Boete voor studieboekenkorting

Studieverenigingen geven soms ten onrechte korting bij de verkoop van studieboeken. Het Commissariaat voor de media gaat de regels strenger handhaven.

Studieverenigingen kunnen tien procent korting krijgen op studieboeken die onderdeel zijn van de voorgeschreven literatuur. Dat is in de wet vastgelegd. Maar de regeling geldt alleen als ze een collectieve bestelling plaatsen namens hun leden.

Een studievereniging mag dus niet op basis van een schatting vijftig exemplaren van een boek aanschaffen en die tegen gereduceerd tarief doorverkopen aan haar leden. Dan is er geen sprake van distributie maar van doorverkoop. Hetzelfde geldt voor webshops waar studenten  individueel een bestelling kunnen doen.

Toch gebeurt dat regelmatig. Afgelopen jaar werden twee studieverenigingen beboet door de toezichthouder: Offscreen, de studievereniging van de UvA-opleiding media & cultuur en SAMS van de Utrechtse geneeskundefaculteit. Het ging om “symbolische boetes”, zegt een woordvoerder van het Commissariaat voor de media. “De voorwaarden van de regeling waren niet voor iedereen duidelijk.”

Daarom stuurde de toezichthouder deze zomer een brief rond waarin de regels nog eens worden uitgelegd. Verenigingen die zich daar komend jaar niet aan houden riskeren een boete van enkele duizenden euro’s.

So, we finally land here in a new nation, on a new continent, and for many in a new culture. But, is it worth it? There are many reasons for leaving one’s home country. For students, a foremost reason is to get a level of education not accessible in our home countries. Another reason is to experience a new culture and environment, to see the world from a different perspective. But whatever the reason, one thing is for sure: the world has become one small global village, and it is we, the village’s inhabitants, who must try to make this village a lively and pleasant one.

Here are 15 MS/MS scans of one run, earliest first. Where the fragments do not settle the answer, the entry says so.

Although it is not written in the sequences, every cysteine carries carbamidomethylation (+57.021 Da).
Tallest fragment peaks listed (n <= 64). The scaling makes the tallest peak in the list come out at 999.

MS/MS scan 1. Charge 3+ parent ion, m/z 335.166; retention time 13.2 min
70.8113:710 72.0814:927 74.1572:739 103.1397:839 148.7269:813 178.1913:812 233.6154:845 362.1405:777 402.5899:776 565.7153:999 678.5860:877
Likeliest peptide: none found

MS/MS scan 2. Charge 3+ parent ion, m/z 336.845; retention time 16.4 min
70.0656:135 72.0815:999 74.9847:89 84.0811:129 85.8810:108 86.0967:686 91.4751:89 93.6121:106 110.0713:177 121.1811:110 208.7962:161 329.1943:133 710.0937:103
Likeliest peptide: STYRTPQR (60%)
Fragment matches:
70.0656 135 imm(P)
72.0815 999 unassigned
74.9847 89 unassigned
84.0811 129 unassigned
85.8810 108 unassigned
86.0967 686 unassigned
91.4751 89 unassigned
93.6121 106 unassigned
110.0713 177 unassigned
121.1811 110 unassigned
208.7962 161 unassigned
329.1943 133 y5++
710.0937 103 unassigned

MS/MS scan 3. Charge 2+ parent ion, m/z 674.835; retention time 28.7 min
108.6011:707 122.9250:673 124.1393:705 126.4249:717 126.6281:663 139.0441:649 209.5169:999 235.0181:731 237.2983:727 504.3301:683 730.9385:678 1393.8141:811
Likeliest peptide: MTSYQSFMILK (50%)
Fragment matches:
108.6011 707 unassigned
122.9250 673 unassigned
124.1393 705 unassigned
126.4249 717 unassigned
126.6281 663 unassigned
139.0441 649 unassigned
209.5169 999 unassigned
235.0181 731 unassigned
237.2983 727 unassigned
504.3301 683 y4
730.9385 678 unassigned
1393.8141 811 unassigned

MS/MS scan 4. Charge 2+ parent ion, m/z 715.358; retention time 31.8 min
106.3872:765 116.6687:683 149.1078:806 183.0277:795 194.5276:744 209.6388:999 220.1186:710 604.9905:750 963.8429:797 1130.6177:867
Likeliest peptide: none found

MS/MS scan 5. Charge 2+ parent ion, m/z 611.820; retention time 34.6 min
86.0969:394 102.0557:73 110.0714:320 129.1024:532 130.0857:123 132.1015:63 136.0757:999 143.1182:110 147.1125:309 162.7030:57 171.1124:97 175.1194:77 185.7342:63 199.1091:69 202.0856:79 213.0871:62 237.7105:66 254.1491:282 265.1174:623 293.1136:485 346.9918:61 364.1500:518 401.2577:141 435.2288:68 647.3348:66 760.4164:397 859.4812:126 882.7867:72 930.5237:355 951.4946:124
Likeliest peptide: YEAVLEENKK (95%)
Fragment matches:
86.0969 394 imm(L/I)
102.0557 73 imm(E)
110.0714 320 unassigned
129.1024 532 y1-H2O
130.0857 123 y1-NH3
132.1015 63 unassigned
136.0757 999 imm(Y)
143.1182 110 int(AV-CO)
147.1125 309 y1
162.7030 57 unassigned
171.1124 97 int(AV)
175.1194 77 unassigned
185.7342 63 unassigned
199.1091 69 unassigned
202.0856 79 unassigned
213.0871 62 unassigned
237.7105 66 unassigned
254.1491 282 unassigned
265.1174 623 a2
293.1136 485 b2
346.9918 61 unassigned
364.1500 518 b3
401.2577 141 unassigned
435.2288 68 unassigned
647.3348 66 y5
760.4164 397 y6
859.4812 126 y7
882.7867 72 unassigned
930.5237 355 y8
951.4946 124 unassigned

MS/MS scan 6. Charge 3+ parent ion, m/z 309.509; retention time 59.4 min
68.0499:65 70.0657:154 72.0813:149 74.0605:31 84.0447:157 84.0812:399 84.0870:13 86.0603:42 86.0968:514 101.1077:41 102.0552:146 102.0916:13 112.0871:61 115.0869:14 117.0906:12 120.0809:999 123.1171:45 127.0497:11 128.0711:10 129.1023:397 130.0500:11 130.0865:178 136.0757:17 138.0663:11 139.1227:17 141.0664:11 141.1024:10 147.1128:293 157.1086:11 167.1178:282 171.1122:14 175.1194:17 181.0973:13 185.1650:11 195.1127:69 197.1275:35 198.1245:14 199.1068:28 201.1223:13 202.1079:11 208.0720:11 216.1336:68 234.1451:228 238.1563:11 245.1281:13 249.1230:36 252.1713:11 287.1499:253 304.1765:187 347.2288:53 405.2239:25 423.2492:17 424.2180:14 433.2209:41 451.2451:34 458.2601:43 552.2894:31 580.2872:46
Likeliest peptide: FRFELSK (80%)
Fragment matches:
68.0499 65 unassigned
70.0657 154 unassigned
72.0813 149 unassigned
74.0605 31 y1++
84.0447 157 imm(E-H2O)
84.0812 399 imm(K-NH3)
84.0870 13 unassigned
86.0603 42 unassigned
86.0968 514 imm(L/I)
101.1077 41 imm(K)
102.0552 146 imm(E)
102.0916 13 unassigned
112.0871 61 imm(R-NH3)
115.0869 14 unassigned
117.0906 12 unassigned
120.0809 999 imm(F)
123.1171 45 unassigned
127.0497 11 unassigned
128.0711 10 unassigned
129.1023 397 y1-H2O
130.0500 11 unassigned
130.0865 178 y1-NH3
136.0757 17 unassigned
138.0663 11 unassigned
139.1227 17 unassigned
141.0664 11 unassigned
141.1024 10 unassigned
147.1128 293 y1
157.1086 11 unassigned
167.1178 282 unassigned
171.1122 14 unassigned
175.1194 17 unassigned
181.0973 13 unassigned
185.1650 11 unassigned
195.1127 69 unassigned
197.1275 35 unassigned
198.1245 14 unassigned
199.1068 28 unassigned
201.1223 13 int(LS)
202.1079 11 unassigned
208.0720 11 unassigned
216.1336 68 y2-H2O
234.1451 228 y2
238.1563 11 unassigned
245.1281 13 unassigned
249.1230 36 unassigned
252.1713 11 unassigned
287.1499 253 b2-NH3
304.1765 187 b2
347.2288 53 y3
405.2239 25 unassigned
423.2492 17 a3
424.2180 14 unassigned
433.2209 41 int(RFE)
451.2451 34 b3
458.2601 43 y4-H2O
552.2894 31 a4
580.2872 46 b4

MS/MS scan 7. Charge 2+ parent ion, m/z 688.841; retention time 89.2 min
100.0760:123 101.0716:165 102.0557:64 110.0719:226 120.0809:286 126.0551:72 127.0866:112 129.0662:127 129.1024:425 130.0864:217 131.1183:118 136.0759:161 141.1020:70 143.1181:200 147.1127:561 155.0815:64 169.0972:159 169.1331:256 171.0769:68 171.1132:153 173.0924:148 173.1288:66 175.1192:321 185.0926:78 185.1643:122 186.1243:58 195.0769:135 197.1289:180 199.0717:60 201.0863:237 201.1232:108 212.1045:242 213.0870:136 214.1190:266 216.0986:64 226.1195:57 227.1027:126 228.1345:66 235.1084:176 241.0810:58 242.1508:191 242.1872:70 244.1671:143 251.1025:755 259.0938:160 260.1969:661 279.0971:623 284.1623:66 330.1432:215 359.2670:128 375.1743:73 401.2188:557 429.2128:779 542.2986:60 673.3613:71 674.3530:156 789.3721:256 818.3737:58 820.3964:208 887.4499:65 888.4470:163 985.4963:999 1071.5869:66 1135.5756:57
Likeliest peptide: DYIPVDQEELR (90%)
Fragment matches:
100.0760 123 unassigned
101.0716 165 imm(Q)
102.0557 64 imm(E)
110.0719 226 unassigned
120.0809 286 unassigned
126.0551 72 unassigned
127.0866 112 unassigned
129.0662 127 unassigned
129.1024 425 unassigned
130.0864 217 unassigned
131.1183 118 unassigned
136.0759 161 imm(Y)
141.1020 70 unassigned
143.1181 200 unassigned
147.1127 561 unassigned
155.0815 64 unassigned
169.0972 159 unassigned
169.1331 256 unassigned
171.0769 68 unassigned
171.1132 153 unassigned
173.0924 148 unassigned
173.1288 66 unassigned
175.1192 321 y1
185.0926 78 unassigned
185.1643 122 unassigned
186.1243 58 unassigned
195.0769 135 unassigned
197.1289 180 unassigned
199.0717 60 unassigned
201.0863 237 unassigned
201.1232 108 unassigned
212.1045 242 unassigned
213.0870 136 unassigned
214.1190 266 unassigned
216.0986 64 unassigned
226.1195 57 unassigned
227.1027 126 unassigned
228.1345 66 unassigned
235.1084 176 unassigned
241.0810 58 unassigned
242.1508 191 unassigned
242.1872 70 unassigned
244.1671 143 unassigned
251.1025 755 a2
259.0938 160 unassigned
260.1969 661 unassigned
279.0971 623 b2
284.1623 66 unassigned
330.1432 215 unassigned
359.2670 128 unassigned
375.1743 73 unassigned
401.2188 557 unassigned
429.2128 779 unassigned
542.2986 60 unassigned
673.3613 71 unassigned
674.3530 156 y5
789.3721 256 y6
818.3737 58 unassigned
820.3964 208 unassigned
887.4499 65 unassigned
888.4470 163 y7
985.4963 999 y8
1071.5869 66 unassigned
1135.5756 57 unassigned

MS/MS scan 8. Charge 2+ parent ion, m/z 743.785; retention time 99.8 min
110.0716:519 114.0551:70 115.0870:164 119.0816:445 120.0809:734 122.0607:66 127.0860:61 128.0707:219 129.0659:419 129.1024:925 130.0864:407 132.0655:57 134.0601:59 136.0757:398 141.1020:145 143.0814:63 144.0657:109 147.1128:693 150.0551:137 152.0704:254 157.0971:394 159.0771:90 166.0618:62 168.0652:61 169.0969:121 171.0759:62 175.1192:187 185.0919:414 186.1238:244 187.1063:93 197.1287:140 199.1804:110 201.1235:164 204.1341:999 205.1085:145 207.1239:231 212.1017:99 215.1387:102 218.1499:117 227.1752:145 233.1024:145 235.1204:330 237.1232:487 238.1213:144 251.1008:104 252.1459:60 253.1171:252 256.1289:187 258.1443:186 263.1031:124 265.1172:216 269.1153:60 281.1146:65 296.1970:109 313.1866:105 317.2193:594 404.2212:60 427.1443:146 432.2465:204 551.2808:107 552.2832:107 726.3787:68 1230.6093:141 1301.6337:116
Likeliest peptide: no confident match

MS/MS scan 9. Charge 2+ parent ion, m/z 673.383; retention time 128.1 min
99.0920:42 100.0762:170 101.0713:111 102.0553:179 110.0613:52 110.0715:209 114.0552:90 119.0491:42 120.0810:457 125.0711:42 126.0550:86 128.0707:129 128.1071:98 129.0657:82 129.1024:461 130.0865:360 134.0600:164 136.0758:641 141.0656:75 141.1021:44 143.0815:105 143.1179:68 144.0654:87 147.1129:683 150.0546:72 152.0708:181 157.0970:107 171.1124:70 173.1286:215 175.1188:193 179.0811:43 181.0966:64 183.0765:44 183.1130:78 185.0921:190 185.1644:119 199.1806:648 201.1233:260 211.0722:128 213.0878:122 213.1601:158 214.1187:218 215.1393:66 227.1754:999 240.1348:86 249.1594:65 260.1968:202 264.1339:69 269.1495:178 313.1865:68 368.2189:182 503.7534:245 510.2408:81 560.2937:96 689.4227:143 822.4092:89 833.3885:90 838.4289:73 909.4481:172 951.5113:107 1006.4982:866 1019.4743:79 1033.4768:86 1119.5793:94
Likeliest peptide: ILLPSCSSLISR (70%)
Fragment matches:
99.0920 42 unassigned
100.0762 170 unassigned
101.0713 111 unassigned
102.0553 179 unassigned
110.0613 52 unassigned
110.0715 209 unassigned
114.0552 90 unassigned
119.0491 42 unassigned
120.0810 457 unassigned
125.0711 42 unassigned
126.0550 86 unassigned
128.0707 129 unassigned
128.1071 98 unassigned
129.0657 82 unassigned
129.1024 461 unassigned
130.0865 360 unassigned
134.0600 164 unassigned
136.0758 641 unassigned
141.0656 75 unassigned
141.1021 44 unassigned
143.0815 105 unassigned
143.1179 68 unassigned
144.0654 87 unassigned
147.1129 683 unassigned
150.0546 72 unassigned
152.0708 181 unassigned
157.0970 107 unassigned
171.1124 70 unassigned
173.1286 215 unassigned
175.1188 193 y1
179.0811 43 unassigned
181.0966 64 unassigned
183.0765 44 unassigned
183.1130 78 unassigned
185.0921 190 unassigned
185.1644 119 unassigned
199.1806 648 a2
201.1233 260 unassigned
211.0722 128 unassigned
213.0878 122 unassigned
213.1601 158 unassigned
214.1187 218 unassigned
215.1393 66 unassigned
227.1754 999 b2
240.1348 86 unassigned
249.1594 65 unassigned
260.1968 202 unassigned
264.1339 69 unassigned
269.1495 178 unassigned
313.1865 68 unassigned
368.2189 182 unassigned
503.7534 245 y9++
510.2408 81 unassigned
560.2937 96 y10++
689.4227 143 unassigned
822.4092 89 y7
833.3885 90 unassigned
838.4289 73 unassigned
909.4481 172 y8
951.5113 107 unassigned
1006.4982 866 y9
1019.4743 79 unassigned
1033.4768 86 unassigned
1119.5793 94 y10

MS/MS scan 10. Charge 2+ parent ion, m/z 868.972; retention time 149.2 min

Yet, when we look around, we’re never able to look at the village as a single entity. Instead, we’ve been hardwired to view this global village as 195 different entities, matching the 195 different countries in the world. But in an international setting like TU Delft, where you’ll find at least 10 countries represented in a single classroom, there ought to be a uniting factor. This uniting factor turns out to be that we’re all thousands of miles away from the places we call home.

A void created in a barren soul that has come in search of greener pastures. This void can be filled by nothing less than the oneness we feel from interacting with people hailing from places unknown to us until the moment we met them. These interactions foster feelings of friendship and brotherhood
between young souls from different countries. And this is also a reason stated as the policy of several governmental organizations promoting international education.

Nuffic, the organization that promotes Dutch higher education abroad, says it ‘encourages cooperation’ among several countries. As an individual from a non-EU country, I cannot comprehend the exact reason for fostering this kind of cooperation. But, as an individual from the global village, I can definitely say this kind of cooperation is absolutely necessary if we need a village that can be viewed as a single entity, rather than 195 different entities. 

Getting along with someone from a culture totally different from ours is not something we can do easily. But therein lies the secret of making this global village a better place to live. Yet in this age of globalization and liberalization, there are several ridiculous hindrances to making this global village a reality. These hindrances are religion, language, culture and… what not. But we, as individuals from a rationalist school of thought, need to think beyond the barriers created by these hindrances. Getting along with every single person irrespective of their upbringing or culture must be a major lesson during our stay abroad. 

Hence, we need not worry about the results of our interactions with others. The others are here for exactly the same reason as us: to get something they cannot get in their own countries. Worrying just makes life worse. Or as Baz Luhrmann says: ‘Don’t worry about the future. Or worry, but know that worrying is as effective as trying to solve an algebra equation by chewing bubble gum.’ So let us stop worrying. Let’s make the best use of our stay abroad, and let’s make this global village a pleasant reality.

Editor Redactie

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